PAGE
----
How To Ignore Blank And Empty Cells In Google Sheets

When working with an array of different data sets you’ll undoubtedly come across the issue where you want to perform a count on your data (or something similar) and you want to exclude the blank or empty cells in your Google Sheets.

There are several ways to check if a cell is blank and you can use either type of these expressions to check. Here is a short list of operators and functions that can assist:

Formula Example Usage
cell<>"" =IF(A1<>"", "NOT BLANK", "BLANK")
LEN(cell)=0 =IF(LEN(A1)=0, "BLANK", "NOT BLANK")
"<>" =COUNTIFS(A:A, "<>")

All of the above formulas check if the cell contained in A1 is blank or empty, or a range of cells is NOT empty in the case of the last couple of examples above.

Depending on what your conditional expression is doing will depend on which type of formula you will need.

Check If A Cell Is Empty Or Blank

If you need to check if a single cell is empty or blank, simply perform one of these types of checks:

Formula Example Usage
cell<>"" =IF(A1<>"", "NOT BLANK", "BLANK")
LEN(cell)=0 =IF(LEN(A1)=0, "BLANK", "NOT BLANK")
Formula to check if a single cell is empty or blank.

Any of the above formulas in the table will help with your conditional expression to determine if a cell contains content.

Check If A Range Has Empty Or Blank Cells

If you need to check if a range contains empty or blank cells, then you’ll need to use formulas that use a range in their parameters.

Some popular examples are COUNTIF function, COUNTIFS and SUMIFS formulas. If you are using the following formulas and want to exclude empty or blank cells from your calculation, use the expression "<>" in your condition parameters.

Otherwise, if you need to count the number of blank cells in a range to see how many empty rows, use the formula specific that meets that requirement, which is also found in Microsoft Excel: COUNTBLANK .

Expression Example Usage
"<>" =COUNTIFS(A:A, "<>")
If you’re assessing empty or blank cells over a range, use these expressions

Blank Formulas Don’t Work?!

If you find any of the above formulas aren’t working as expected, there are a couple of things you will want to check.

There have been a few times where I’ve stared blankly at a range of data cells wondering why I’m getting an odd result where all I can apparently see is a blank number of cells.

So, if you find you’re in the same predicament and can’t work out why a set of blank rows is displaying a result, here’s a quick checklist to help you find the cause of the problem:

1. Check Cell/Range Formatting

One of the easiest and sometimes the least obvious checks is to make sure all the formatting of the cells (or cell) you are operating on isn’t deceiving you with its colour.

Check the contents of the cell are not masking a hidden character that perhaps has the same colour as the background of the cells of your Google spreadsheet.

2. Check Cell Contents For Whitespace

Check that all cells don’t have some space character in their cell like a simple space character " " or even a carriage return: CHAR(10) .

One quick method I use to clean my data before operating on it is to ensure all whitespace is stripped from the cells. One helpful formula is the TRIM() function, which removes all padded white space on the cell’s contents.

However, if you don’t want to “clean” the data using the TRIM() formula, you should inspect each cell by using the LEN(cell) formula. If there is a single space or carriage return or tab character or empty string in the cell, the LEN(cell) formula will pick this up and report a value other than 0 .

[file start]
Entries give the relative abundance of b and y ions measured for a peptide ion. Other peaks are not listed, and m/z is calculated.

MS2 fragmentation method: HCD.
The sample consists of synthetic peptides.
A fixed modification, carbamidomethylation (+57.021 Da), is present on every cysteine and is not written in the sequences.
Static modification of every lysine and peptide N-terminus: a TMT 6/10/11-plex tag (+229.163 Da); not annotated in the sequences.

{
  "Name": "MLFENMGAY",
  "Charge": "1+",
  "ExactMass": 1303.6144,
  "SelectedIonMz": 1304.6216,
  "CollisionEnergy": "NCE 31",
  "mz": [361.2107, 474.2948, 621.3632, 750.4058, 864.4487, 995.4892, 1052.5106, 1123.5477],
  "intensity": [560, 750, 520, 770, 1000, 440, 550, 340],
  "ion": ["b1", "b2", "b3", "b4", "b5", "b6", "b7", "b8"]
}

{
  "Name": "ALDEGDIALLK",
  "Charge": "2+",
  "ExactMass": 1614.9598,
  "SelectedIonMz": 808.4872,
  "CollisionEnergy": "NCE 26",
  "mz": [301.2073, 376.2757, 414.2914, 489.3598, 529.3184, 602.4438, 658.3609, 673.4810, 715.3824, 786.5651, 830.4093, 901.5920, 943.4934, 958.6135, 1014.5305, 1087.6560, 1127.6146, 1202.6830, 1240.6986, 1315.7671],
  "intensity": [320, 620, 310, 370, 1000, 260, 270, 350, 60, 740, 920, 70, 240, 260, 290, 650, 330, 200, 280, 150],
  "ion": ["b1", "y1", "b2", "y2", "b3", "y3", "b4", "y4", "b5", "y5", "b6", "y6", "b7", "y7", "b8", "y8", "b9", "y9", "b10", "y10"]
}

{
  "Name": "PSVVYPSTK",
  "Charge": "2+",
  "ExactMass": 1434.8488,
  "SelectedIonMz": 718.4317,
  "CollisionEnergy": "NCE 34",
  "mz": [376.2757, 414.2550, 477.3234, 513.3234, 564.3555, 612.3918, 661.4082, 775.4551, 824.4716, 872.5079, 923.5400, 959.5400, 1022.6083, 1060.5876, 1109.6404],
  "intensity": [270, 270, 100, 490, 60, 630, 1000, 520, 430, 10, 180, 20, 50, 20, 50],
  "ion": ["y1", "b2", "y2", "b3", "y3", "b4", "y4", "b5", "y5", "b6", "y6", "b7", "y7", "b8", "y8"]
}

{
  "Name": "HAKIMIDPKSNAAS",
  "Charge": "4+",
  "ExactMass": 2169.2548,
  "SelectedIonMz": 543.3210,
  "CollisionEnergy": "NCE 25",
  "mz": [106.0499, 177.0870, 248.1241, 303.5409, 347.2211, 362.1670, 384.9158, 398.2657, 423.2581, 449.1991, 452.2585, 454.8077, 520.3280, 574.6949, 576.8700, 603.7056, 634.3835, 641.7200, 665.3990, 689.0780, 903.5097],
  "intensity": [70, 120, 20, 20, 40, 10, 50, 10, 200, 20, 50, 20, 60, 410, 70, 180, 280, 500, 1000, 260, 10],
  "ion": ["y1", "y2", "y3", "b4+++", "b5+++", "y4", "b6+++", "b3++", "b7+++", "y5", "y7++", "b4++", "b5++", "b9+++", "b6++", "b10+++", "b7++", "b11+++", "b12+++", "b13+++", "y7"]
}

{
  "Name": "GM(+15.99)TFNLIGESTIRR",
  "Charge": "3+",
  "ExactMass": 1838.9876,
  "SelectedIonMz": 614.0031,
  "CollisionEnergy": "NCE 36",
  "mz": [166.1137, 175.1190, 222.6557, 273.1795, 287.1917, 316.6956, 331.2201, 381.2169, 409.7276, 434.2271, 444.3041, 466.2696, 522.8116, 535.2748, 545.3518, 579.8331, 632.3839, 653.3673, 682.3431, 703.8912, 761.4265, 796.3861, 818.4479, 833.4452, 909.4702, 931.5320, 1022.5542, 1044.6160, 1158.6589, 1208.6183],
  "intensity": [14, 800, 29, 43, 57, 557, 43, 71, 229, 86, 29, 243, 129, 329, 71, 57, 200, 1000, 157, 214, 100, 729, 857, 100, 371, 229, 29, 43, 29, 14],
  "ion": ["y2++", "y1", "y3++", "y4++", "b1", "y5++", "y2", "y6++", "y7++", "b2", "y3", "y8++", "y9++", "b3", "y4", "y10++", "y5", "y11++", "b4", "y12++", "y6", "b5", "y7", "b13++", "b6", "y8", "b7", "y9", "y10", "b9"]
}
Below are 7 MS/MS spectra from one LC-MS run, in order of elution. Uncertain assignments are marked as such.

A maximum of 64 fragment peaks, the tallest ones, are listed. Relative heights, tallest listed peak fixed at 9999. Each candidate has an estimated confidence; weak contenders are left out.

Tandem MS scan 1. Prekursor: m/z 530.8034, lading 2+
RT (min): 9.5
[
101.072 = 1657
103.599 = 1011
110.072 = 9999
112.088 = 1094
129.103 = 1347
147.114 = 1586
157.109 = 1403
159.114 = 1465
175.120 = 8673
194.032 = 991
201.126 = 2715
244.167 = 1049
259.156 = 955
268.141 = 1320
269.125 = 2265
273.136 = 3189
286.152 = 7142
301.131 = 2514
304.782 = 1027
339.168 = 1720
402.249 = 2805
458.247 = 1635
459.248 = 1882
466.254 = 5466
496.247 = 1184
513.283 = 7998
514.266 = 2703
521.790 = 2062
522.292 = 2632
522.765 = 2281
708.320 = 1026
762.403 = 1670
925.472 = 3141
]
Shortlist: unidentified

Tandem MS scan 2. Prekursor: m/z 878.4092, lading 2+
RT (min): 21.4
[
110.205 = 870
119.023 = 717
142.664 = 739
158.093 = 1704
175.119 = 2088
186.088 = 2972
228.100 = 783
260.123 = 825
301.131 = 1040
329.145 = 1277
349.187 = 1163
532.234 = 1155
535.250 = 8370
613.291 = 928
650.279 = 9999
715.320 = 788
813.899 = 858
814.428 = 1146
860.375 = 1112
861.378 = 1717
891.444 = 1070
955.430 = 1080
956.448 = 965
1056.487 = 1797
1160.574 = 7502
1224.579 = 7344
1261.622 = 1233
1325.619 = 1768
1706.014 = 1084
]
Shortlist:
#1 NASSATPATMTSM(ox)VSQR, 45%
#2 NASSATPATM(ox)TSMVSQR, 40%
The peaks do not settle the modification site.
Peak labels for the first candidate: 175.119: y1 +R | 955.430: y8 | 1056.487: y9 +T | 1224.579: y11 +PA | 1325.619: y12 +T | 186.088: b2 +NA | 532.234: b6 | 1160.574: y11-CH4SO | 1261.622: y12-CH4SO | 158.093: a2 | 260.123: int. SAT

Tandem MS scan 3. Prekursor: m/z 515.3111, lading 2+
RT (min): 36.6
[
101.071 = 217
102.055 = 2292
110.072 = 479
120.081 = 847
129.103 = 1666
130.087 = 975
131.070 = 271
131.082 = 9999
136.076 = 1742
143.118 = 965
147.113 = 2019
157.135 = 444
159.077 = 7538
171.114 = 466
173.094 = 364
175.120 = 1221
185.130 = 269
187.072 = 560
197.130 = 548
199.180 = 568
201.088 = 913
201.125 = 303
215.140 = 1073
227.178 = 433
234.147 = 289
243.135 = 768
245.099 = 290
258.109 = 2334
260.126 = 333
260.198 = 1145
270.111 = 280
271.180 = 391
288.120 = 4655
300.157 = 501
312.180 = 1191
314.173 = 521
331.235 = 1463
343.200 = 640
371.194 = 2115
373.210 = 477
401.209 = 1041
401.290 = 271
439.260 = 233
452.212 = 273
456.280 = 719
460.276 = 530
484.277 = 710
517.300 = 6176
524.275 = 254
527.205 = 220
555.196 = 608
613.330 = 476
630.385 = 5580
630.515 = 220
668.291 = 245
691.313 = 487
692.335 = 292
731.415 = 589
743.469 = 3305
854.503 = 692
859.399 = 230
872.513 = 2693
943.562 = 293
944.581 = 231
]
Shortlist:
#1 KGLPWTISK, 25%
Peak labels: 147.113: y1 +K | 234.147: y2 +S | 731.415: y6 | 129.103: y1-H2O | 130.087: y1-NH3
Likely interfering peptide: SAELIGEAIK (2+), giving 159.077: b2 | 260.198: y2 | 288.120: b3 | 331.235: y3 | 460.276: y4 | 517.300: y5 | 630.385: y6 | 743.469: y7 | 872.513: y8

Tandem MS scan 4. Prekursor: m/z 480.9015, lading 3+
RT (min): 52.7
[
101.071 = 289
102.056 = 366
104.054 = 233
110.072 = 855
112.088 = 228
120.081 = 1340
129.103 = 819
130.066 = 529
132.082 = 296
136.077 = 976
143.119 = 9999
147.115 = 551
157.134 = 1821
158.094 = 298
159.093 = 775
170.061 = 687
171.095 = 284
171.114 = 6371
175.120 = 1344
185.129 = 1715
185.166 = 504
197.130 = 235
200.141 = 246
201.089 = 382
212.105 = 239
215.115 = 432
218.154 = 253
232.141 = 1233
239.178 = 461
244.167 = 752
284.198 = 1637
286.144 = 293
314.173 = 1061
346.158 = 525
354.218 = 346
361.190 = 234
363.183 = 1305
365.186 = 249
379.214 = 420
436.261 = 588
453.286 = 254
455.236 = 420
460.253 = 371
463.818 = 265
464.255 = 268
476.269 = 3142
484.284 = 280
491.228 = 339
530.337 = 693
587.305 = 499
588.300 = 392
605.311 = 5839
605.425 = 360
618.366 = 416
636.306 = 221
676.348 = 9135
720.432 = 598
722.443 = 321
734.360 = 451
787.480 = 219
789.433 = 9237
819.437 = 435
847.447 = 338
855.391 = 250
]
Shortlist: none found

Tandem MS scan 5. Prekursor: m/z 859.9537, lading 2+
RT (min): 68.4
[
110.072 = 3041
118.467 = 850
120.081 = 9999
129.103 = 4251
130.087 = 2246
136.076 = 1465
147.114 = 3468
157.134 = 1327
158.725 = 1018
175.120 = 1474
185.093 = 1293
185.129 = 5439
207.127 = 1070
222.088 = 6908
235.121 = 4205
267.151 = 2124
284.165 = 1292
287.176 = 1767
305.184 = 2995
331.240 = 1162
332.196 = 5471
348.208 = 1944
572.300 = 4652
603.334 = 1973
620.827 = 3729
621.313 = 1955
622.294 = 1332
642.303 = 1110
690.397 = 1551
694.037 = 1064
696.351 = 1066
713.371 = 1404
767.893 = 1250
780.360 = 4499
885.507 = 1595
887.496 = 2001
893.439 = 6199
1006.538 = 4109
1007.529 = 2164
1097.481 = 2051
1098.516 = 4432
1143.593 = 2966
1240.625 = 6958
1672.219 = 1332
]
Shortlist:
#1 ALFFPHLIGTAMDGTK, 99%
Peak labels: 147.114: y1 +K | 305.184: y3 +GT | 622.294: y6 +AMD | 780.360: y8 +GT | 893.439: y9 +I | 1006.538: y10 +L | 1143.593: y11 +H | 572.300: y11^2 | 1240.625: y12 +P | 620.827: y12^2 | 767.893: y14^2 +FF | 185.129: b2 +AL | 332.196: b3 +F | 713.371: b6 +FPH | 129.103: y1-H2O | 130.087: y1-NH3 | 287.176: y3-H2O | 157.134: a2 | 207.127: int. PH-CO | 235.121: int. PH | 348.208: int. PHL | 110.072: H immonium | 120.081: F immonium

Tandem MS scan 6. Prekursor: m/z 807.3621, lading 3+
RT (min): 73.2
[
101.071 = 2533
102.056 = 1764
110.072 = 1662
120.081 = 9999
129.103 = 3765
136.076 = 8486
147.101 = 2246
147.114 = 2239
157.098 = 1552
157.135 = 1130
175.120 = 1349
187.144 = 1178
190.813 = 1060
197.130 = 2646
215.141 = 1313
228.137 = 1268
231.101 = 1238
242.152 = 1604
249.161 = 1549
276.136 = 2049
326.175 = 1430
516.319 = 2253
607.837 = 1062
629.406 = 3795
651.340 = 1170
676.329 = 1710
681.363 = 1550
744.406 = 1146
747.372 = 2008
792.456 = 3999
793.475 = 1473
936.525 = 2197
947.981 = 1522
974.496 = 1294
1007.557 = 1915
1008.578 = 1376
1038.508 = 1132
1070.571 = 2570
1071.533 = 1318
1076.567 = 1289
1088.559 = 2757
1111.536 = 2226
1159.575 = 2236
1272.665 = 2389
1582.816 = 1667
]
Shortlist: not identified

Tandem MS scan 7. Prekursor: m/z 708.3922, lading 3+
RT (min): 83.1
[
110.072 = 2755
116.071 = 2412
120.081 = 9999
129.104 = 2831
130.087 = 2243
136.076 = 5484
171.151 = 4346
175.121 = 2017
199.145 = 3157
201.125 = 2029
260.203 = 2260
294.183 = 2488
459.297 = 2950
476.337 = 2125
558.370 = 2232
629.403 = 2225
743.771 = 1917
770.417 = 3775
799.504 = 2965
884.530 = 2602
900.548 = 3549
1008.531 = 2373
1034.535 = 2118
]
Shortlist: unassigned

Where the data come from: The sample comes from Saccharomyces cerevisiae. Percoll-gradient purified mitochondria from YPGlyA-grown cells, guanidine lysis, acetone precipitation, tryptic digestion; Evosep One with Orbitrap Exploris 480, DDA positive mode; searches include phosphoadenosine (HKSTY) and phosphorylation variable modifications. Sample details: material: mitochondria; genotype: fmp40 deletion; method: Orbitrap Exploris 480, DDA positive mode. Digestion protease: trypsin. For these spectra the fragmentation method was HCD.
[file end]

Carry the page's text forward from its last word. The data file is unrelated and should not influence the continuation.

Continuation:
3. Check Cell Structure

Check if cells are merged or contain error results, as these may cause issues with the right result you are anticipating.

4. Check Zero Cells

Although this might seem counter-intuitive, it should also be noted that cells containing zero values are not deemed to be blank or empty.

They contain something, even though the cell may contain a zero value. The formula checks performed above check that the cell contents contain absolutely nothing at all, but if the cell contains something like a 0 it would mean a cell does contain something and, therefore, is NOT blank or empty .

How To Return A Blank Value

What if you’re looking to return a blank value in a formula?

What is the best approach in ensuring others, or even your future self, don’t trip up over your spreadsheet structure should they want to perform an analysis involving the removal of blank or empty cells?

The best way to return a blank value is to not report anything.

For example, if I use the following formula and I want the FALSE version of my result to return a blank value in my Google Sheets spreadsheet, then I would write the function like this:

=IF(LEN(cell),"Hello world!",)

Notice that after the truthy result of "Hello world!" I close the true return value and then immediately close the IF function.

Should this formula then not find any content in the cell it is referencing its result will be a blank value.

This means should I perform further numerical calculations on this cell and test to see if it is blank it will report that it is a blank cell (even though there is a function in it!).

Blanks in QUERY Function

If you want to find out more about how to handle blank or empty cells in other functions such as the popular QUERY function, then this guide will help.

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Ryan Sheehy
Ryan has been dabbling in code since the late '90s when he cut his teeth exploring VBA in Excel. Having his eyes opened with the potential of automating repetitive tasks, he expanded to Python and then moved over to scripting languages such as HTML, CSS, Javascript and PHP.